In Minnesota, we call it a DWI (“driving while impaired”) where many other places refer to it as a DUI (“driving under the influence”). Whatever you call it, getting one is a big deal. Here are some things to know:
If your alcohol-concentration level is 0.08 or higher (0.04 in a commercial vehicle) and you are in control of a moving or parked vehicle, you can be arrested for DWI and will be subject to administrative license
sanctions. If a law enforcement officer can prove that alcohol or drugs caused you to commit driving errors, you can also be convicted of DWI at lower alcohol concentrations.
Penalties and Sanctions
Each year in Minnesota, more than 30,000 people are arrested for DWI. Each person may experience unique criminal penalties in addition to administrative license sanctions, depending on the arrest situation, previous driving violations and criminal record.
Ignition Interlock Law
First-time DWI offenders with a 0.16 and above alcohol-concentration level and second-time DWI offenders will be required to use ignition interlock or not have driving privileges ranging from one to two years — depending on offense level. DWI offenders with three or more offenses in a 10-year period will be required to use ignition interlock for a period of three to six years — depending on offense level.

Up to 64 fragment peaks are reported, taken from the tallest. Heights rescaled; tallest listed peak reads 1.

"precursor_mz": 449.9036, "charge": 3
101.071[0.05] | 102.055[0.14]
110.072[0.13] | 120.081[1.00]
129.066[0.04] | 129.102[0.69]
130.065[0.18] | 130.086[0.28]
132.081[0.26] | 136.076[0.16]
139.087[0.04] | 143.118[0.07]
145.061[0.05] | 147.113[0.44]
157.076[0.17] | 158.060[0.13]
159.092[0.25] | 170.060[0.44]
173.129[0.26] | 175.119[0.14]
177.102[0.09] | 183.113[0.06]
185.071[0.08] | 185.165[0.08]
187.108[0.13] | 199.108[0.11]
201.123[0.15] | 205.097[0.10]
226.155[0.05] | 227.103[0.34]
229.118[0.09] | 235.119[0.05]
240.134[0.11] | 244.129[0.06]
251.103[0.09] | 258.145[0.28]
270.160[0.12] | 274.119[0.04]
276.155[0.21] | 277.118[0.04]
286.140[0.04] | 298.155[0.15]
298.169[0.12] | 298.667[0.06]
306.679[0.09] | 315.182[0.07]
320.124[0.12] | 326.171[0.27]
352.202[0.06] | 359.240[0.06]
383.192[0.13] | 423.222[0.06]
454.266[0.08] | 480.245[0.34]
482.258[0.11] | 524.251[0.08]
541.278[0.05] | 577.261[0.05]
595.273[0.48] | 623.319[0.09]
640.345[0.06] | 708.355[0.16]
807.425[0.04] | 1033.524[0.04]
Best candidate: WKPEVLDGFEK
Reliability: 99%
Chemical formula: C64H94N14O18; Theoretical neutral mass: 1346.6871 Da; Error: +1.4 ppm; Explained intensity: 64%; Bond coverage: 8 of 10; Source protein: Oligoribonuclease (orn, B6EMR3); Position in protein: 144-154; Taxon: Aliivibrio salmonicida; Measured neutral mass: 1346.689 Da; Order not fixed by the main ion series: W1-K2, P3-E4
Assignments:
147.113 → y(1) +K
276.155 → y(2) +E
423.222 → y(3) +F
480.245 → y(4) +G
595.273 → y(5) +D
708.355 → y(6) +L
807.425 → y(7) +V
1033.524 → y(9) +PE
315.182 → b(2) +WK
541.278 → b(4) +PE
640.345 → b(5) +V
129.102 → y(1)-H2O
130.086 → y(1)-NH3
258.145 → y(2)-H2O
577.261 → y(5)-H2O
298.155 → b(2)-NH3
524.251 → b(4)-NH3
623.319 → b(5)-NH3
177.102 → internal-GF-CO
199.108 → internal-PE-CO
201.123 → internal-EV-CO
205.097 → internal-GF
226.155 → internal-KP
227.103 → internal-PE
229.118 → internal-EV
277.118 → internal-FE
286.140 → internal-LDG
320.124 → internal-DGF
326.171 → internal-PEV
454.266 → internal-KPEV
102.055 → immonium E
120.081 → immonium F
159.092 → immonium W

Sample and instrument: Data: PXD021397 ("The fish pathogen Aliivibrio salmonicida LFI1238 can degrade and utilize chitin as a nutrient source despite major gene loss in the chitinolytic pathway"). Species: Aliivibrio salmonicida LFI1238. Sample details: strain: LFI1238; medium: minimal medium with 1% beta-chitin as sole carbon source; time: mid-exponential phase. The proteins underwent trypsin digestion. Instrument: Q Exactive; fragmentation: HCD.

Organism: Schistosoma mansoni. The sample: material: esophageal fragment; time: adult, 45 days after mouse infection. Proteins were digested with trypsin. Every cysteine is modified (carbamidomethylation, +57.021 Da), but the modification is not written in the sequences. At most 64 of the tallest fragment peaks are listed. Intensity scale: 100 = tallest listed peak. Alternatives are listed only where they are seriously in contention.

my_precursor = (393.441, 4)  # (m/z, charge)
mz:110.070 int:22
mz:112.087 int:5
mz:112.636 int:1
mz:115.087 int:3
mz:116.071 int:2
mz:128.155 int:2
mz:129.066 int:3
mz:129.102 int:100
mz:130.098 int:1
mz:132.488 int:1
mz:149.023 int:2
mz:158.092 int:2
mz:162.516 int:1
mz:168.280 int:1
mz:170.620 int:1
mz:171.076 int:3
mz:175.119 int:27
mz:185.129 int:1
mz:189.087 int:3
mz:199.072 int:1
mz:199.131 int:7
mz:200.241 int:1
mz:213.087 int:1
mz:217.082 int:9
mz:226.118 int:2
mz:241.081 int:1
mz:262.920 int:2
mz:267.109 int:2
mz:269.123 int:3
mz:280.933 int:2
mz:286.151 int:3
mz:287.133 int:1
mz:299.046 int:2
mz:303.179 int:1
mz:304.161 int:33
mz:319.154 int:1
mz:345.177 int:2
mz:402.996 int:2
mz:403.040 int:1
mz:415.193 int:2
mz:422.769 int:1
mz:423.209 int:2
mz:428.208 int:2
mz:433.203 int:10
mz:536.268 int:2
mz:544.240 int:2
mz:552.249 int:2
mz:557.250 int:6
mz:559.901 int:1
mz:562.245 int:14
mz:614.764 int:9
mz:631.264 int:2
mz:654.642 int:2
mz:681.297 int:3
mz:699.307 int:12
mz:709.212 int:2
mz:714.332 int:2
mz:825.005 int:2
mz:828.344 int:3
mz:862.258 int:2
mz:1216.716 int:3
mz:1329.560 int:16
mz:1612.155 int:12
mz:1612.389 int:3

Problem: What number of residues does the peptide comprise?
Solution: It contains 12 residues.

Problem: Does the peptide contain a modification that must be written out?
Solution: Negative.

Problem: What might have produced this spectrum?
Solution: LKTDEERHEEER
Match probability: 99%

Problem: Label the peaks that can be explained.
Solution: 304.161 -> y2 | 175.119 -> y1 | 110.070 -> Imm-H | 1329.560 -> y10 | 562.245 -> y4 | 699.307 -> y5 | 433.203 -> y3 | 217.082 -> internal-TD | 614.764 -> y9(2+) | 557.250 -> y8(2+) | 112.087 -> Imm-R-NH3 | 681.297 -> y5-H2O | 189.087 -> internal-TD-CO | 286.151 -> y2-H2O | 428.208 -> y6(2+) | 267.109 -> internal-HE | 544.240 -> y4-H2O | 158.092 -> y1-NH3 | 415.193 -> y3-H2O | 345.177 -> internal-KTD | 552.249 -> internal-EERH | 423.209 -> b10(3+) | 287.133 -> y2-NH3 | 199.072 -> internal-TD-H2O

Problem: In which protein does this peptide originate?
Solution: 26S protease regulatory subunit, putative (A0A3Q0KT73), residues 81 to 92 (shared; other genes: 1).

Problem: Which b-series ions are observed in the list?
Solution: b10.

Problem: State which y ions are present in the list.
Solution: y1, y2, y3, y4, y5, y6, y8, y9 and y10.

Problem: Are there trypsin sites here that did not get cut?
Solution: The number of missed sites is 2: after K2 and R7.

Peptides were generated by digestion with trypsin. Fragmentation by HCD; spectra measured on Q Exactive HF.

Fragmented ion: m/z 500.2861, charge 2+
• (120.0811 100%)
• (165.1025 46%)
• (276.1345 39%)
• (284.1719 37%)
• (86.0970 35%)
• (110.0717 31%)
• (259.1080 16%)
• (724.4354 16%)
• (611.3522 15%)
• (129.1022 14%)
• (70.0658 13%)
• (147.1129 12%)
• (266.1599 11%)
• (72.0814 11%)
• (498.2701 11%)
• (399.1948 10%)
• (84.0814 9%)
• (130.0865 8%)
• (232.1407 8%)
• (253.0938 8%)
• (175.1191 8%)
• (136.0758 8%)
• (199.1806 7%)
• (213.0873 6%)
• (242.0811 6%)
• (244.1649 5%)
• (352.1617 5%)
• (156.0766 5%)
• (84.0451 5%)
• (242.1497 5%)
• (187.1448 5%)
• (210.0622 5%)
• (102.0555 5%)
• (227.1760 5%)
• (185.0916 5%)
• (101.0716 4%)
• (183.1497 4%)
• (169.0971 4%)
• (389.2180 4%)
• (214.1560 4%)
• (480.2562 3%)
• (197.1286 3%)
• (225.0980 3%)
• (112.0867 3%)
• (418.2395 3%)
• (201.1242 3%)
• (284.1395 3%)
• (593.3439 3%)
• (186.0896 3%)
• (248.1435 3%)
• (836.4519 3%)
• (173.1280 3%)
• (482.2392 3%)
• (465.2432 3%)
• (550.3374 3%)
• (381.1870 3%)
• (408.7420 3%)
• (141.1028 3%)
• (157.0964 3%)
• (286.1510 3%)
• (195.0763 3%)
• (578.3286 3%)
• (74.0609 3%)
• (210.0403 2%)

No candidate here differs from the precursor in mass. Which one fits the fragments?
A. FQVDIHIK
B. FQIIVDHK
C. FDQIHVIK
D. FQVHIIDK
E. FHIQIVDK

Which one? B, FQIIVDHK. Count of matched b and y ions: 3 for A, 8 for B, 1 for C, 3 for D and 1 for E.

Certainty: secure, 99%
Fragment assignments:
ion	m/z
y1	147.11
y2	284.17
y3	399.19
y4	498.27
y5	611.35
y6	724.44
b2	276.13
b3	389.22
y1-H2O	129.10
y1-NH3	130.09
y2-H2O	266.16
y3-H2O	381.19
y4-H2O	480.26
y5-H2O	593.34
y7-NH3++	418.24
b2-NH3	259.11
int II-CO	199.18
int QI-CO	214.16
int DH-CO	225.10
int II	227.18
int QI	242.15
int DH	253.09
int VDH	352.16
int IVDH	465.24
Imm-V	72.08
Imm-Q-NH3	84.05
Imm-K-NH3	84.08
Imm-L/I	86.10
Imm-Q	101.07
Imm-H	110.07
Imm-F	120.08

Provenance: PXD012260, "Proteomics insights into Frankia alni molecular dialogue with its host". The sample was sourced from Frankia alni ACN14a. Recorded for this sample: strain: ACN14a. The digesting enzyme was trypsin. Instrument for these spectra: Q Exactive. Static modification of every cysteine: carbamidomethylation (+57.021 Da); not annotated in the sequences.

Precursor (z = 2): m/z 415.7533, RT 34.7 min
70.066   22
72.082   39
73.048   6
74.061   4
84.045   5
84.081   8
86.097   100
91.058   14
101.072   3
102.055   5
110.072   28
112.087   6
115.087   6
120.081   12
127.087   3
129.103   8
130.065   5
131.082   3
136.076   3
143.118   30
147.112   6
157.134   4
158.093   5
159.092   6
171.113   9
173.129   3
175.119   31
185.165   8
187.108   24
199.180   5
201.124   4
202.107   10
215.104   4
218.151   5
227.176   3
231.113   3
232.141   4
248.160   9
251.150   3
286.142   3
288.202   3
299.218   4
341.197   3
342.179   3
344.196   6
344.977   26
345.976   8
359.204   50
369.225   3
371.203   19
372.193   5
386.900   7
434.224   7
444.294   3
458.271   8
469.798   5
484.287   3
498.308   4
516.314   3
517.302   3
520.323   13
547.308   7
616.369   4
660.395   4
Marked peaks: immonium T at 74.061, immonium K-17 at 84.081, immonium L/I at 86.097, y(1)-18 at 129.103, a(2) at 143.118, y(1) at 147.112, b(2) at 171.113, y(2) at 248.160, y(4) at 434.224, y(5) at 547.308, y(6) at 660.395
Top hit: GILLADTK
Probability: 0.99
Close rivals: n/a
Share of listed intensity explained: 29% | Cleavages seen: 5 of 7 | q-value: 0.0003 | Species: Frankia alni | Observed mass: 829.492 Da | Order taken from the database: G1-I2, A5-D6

Interlock is installed in the vehicle and requires user to provide a breath sample in order to start the vehicle.
The following information is a guideline for penalties and sanctions you may experience if you are arrested for impaired driving. There are additional laws, penalties and sanctions for individuals under 21. These guidelines are based on offenses that occur within a 10-year period.
All alcohol-related loss of driving privileges require a $680 reinstatement fee, DWI knowledge test, driver’s license application with fees, and chemical health assessment.
There are varying levels of penalties – civil and criminal – for your first, second, third, and fourth (or greater) offense that may involve jail time, fines, revocation of driver’s license, and potential ‘administrative forfeiture’ of your car.
You may be charged with a felony if you:
- Are arrested for your fourth DWI in a 10-year period.
- Have previously been convicted of a felony DWI.
- Have a prior felony conviction for an impaired driving-related criminal vehicular homicide or injury.
A fourth offense may result in a loss of license for 4 years and until rehabilitation and other reinstatement requirements are met. The criminal penalties for felony DWI are up to 7 years in prison with a 5-year conditional release to follow and a $14,000 fine.
*This information was compiled from the brochure “DWI Consequences” published by the Minnesota Department of Public Safety